2. The verse with a Two-Part Single Theme:

Examples: light/light causing squinting; walking/continuing on down the road; rose bush/its leaves and canes, etc.

When we wish to indicate a ‘pause and continue’ a different type of kireji is used than those used to signify contrast. The author provides the reader with a clear indication of the intended reading, similarly to the way things are grouped in declining or ascending order. A theme may be stated and then details that come to bear on the theme fill out the imagery or vice-versa. (A good analogy might be the movie or photo 'wide shot' and then the 'close-up' or the 'close-up' followed by the 'wide shot'.) 

The cut marker used as kireji to create a pause and continue between connected thoughts is the ellipsis:  ( … ) or ( . . . )

Basho Example:

irozuku ya toofu ni ochite usumomiji

they are starting to change color . . .
a slightly red maple leaf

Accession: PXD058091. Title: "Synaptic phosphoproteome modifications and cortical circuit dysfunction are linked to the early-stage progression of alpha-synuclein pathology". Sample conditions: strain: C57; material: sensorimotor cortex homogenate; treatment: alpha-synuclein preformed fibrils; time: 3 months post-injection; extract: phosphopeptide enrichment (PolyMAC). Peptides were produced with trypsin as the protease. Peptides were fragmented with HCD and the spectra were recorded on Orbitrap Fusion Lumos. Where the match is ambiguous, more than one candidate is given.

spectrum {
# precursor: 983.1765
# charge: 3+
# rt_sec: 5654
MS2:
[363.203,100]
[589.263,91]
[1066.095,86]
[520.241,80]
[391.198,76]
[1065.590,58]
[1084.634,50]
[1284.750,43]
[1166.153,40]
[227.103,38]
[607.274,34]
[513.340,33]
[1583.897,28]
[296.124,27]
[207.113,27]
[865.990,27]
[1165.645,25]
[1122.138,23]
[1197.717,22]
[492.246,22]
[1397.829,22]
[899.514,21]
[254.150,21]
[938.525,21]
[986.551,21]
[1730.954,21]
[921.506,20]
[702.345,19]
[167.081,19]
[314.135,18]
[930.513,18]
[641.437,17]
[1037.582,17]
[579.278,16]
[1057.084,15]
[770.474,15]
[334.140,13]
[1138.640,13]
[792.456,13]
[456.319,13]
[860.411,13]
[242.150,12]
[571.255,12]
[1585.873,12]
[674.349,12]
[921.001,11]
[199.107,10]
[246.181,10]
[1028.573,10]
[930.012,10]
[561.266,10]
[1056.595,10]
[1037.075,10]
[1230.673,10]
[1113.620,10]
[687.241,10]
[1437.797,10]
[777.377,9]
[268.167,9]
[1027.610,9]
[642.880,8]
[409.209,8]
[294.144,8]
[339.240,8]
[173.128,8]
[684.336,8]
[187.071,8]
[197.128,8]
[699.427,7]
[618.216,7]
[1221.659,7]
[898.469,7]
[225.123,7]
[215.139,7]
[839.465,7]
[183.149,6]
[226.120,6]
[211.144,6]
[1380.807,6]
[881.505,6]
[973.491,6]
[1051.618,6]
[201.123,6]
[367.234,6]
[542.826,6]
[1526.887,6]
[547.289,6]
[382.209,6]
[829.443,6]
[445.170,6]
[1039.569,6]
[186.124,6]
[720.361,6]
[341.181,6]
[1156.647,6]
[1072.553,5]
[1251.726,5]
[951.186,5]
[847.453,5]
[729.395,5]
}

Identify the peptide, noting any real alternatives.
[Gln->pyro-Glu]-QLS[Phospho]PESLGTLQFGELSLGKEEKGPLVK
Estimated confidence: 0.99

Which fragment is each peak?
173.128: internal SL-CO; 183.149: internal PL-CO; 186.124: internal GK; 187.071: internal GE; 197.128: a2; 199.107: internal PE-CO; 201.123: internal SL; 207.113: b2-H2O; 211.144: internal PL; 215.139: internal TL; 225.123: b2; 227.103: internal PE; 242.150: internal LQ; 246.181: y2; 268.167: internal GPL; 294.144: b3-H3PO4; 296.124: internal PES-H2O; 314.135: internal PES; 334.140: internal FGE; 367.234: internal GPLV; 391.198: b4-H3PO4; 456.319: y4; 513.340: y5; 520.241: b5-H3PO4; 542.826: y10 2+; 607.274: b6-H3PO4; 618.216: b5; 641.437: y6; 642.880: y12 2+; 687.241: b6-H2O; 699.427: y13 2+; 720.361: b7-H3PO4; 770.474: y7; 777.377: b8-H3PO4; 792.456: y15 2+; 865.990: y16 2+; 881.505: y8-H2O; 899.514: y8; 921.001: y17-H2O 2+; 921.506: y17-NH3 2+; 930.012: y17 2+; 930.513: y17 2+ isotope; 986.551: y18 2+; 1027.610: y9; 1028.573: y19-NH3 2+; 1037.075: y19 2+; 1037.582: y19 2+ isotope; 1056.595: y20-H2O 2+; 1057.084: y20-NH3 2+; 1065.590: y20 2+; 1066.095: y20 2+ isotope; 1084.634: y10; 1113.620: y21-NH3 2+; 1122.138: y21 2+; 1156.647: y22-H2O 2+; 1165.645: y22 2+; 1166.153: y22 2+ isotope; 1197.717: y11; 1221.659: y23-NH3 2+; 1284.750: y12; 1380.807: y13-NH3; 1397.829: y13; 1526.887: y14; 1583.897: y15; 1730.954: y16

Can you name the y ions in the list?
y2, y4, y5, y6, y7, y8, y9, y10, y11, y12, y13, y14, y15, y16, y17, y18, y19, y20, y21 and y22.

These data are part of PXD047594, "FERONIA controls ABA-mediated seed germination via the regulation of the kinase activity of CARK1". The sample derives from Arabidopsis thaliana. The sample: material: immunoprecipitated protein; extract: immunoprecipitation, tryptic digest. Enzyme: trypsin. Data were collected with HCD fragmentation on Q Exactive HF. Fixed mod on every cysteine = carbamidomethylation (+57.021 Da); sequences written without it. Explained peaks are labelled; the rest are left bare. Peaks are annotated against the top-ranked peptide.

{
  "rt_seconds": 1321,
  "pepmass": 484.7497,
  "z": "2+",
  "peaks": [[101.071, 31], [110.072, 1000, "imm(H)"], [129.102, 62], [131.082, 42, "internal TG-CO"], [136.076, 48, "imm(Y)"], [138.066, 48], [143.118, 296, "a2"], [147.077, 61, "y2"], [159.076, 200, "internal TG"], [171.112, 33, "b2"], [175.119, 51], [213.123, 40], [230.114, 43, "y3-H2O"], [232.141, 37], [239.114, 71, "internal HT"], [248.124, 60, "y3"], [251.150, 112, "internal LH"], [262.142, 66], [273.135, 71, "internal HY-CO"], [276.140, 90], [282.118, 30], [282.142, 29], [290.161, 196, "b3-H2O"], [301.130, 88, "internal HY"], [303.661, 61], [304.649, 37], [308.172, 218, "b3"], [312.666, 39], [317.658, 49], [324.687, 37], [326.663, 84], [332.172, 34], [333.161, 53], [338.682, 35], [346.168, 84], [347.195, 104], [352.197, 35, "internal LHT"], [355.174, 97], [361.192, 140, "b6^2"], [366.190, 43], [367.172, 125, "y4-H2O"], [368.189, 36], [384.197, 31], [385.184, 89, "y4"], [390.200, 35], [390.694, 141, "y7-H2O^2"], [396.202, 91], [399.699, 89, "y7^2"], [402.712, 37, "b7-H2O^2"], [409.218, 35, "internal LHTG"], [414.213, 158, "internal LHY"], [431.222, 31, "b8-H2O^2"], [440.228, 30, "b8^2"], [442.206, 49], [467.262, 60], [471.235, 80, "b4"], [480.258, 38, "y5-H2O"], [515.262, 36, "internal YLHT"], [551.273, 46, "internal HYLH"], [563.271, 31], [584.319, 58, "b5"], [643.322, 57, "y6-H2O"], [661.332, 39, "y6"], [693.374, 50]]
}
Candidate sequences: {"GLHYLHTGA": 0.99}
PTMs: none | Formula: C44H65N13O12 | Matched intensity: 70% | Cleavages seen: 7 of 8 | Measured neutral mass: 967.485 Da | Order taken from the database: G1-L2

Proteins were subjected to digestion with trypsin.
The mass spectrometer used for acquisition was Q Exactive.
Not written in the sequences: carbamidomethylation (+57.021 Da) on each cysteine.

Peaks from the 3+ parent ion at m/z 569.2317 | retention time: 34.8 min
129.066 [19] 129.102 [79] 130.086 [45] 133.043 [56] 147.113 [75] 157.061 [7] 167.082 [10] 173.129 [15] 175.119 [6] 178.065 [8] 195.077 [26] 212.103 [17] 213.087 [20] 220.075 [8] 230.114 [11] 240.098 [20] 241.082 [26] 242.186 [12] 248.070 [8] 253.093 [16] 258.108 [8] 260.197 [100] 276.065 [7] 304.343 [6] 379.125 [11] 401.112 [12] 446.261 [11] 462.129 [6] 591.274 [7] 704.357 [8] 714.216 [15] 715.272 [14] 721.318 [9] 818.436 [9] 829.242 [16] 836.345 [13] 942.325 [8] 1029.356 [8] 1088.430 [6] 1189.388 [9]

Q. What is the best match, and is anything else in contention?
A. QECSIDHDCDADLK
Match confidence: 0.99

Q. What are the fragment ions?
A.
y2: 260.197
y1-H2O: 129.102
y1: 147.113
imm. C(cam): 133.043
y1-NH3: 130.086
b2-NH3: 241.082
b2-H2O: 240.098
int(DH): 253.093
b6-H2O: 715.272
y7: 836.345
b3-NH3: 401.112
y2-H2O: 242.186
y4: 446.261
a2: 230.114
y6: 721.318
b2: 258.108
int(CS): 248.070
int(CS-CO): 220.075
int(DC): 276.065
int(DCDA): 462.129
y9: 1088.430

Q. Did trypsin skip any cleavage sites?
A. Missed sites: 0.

falls on my tofu

(Translation by Gabi Greve)

3. The verse with a Single Theme (Ichibutsu Jitate):

The Single Theme verse may or may not be a sentence, ending with an ellipsis (kana), question mark (ka) or exclamation mark (ya). 

When an ellipsis is used as the cut marker at the end of 3L it can convey several possible meanings: something left unsaid, a thought trailing off, a sigh, a sense of awe or of wonder.

Basho Example:

momo tose no keshiki o niwa no ochiba kana / momotose

a hundred years
of the view of this garden
with fallen leaves . . .

My modified version of Gabi Greve's translation based on Basho's prose portion, which Jane Reichhold provides: 
In the tenth month of the fourth year of Genroku's reign, I am staying over at the honorable Riyu's place at Menshoji Temple. It has been a hundred years since this temple was moved here from the village. As recorded in the records of contributions to the temple: Bamboo and trees grow densely, and the earth and rocks are aged moss." Here is a truly venerable grove, deeply moving in its appearance of great age.